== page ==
From the Files: Carrie Mae Weems

For over the 30-plus years Light Work has been supporting emerging and under-recognized artists working in photography. In the course of that time running a residency program, staging exhibitions, hosting lectures, and publishing Contact Sheet, we have accrued quite an archive of files. In fact, one wall of the Light Work offices is taken up by these hundreds of files, all organized by artist name or project. Light Work has worked with ground-breaking artists, many of whom have gone on to become inspirational and influential in the art world. Our files act as a historical record not only of our mission but of 20th and 21st century photography in general. From the Files gives a unique glimpse into how Light Work has helped artists early in their careers, and how these artists in turn have contributed their talent to our mission.

As a case in point, in 1986 Carrie Mae Weems wrote this letter (click to enlarge) to then Director Jeff Hoone to introduce herself and offer to give a lecture at Light Work. In the letter Weems gives brief descriptions of her series Family Pictures and Stories, South-East San Diego, and Ain’t Jokin’.

Weems went on to be a Light Work Artist-in-Residence in 1988. Her contributions to Light Work include seven pieces in the Light Work Collection, exhibitions in 1996 and 2003, and the donation of prints to the Eatonville Portfolio and to our 2011 Subscription Program, which features an image from the Kitchen Table series. Her work is included in Contact Sheets 61, 97, and 124.

2 replies
  1. D. Saunders says:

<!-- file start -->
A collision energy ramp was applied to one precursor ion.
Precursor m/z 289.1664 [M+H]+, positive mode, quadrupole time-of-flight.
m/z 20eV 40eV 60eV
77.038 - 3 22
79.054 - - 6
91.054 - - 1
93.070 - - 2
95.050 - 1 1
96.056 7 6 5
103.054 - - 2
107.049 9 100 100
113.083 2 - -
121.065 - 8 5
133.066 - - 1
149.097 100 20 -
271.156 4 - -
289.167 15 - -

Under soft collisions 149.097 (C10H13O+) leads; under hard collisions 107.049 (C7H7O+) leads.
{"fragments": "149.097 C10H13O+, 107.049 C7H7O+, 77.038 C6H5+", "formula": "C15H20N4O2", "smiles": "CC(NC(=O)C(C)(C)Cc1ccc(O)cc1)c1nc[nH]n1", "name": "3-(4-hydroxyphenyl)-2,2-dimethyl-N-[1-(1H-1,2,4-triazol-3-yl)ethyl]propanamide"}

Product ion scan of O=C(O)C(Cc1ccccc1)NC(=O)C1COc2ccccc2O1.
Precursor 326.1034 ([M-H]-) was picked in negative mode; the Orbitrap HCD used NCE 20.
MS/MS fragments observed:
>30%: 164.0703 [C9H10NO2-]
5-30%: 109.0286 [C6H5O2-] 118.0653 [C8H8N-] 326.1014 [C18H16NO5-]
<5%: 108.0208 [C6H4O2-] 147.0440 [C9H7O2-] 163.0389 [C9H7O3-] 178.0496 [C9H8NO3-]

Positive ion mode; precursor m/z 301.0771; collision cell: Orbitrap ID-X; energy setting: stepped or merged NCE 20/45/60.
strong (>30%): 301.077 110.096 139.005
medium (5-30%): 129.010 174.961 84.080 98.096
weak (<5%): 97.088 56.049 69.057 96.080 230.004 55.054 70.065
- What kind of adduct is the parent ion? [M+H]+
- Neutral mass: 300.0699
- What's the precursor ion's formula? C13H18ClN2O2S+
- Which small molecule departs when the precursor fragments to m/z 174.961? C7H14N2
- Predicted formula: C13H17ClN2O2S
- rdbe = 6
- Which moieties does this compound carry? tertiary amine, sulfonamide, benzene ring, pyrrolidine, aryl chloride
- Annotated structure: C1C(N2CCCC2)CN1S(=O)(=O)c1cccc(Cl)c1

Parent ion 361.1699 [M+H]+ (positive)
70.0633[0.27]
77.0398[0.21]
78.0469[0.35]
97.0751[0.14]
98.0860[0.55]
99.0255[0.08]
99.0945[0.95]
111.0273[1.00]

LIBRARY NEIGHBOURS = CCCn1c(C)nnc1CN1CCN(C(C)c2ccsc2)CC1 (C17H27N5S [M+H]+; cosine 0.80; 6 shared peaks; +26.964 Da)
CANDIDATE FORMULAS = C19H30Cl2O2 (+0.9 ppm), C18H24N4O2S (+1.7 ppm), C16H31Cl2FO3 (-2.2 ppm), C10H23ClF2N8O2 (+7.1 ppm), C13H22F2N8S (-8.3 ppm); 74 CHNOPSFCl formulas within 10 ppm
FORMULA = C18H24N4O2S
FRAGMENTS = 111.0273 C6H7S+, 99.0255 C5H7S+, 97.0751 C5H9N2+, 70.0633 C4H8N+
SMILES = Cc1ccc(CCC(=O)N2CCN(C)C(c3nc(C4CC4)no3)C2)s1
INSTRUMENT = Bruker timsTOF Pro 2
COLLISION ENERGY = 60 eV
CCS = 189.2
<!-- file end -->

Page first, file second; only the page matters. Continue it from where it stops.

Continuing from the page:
Just wondering if Carrie Mae Weems was consulted before her correspondence to Jeffrey Hoone was posted here? I ask because she is still alive and the letter is addressed ” Dear Jeffrey Hoone”, not “Dear World”. 🙂

    As an artist, I’m particularly sensitive to the larger issue that, in this digital age, many things go online because it is technologically possible to put it there. But how does that affect the “erosion” of ethics and how these uses are gradually accepted as normal.

  2. Mary says:

    Dear D. Saunders, These are all great questions about private vs. public and how we need to safeguard a comfortable division between the two. Our archives are carefully screened to ensure that no overly personal information is shared either online or when people research the physical archive in our facility. The letters and other ephemera in our files provide a glance into the history and texture of our organization and collaborations with artists; they tell a story in a way no other source could. Thank you for your comment, and I’d enjoy discussing this with you further. —Mary Goodwin, Associate Director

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